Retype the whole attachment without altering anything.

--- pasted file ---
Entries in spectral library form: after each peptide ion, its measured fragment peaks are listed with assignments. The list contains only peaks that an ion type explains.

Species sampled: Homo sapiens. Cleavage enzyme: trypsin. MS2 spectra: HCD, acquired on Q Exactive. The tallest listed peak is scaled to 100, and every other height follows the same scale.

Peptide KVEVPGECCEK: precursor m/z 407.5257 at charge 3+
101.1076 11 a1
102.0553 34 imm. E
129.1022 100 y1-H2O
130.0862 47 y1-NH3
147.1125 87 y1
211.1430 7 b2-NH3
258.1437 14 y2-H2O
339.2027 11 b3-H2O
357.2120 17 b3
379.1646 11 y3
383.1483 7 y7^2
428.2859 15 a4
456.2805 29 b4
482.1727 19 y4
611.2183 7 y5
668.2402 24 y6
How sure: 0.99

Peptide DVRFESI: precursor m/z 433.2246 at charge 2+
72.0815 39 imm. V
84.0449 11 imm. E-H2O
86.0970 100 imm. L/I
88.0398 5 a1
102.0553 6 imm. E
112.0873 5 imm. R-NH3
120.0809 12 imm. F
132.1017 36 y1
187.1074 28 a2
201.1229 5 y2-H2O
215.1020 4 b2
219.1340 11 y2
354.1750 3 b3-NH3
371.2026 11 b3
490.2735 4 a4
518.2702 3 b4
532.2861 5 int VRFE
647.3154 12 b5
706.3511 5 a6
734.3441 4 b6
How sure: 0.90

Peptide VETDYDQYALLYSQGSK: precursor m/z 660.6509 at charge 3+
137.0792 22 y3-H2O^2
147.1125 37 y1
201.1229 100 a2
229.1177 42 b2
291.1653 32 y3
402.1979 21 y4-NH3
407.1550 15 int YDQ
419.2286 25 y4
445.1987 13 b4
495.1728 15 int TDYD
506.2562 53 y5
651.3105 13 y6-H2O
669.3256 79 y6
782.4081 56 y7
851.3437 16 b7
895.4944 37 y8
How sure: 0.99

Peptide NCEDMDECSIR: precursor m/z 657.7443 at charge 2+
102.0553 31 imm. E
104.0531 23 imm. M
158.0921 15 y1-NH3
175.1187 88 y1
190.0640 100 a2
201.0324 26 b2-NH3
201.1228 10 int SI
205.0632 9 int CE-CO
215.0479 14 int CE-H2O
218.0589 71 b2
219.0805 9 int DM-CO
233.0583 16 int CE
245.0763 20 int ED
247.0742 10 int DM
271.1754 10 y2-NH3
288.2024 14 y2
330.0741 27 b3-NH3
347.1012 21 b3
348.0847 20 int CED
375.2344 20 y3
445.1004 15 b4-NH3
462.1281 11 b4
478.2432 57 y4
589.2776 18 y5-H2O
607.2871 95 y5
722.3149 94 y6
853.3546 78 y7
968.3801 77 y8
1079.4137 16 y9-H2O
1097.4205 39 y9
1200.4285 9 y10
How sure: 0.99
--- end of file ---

Entries in spectral library form: after each peptide ion, its measured fragment peaks are listed with assignments. The list contains only peaks that an ion type explains.

Species sampled: Homo sapiens. Cleavage enzyme: trypsin. MS2 spectra: HCD, acquired on Q Exactive. The tallest listed peak is scaled to 100, and every other height follows the same scale.

Peptide KVEVPGECCEK: precursor m/z 407.5257 at charge 3+
101.1076 11 a1
102.0553 34 imm. E
129.1022 100 y1-H2O
130.0862 47 y1-NH3
147.1125 87 y1
211.1430 7 b2-NH3
258.1437 14 y2-H2O
339.2027 11 b3-H2O
357.2120 17 b3
379.1646 11 y3
383.1483 7 y7^2
428.2859 15 a4
456.2805 29 b4
482.1727 19 y4
611.2183 7 y5
668.2402 24 y6
How sure: 0.99

Peptide DVRFESI: precursor m/z 433.2246 at charge 2+
72.0815 39 imm. V
84.0449 11 imm. E-H2O
86.0970 100 imm. L/I
88.0398 5 a1
102.0553 6 imm. E
112.0873 5 imm. R-NH3
120.0809 12 imm. F
132.1017 36 y1
187.1074 28 a2
201.1229 5 y2-H2O
215.1020 4 b2
219.1340 11 y2
354.1750 3 b3-NH3
371.2026 11 b3
490.2735 4 a4
518.2702 3 b4
532.2861 5 int VRFE
647.3154 12 b5
706.3511 5 a6
734.3441 4 b6
How sure: 0.90

Peptide VETDYDQYALLYSQGSK: precursor m/z 660.6509 at charge 3+
137.0792 22 y3-H2O^2
147.1125 37 y1
201.1229 100 a2
229.1177 42 b2
291.1653 32 y3
402.1979 21 y4-NH3
407.1550 15 int YDQ
419.2286 25 y4
445.1987 13 b4
495.1728 15 int TDYD
506.2562 53 y5
651.3105 13 y6-H2O
669.3256 79 y6
782.4081 56 y7
851.3437 16 b7
895.4944 37 y8
How sure: 0.99

Peptide NCEDMDECSIR: precursor m/z 657.7443 at charge 2+
102.0553 31 imm. E
104.0531 23 imm. M
158.0921 15 y1-NH3
175.1187 88 y1
190.0640 100 a2
201.0324 26 b2-NH3
201.1228 10 int SI
205.0632 9 int CE-CO
215.0479 14 int CE-H2O
218.0589 71 b2
219.0805 9 int DM-CO
233.0583 16 int CE
245.0763 20 int ED
247.0742 10 int DM
271.1754 10 y2-NH3
288.2024 14 y2
330.0741 27 b3-NH3
347.1012 21 b3
348.0847 20 int CED
375.2344 20 y3
445.1004 15 b4-NH3
462.1281 11 b4
478.2432 57 y4
589.2776 18 y5-H2O
607.2871 95 y5
722.3149 94 y6
853.3546 78 y7
968.3801 77 y8
1079.4137 16 y9-H2O
1097.4205 39 y9
1200.4285 9 y10
How sure: 0.99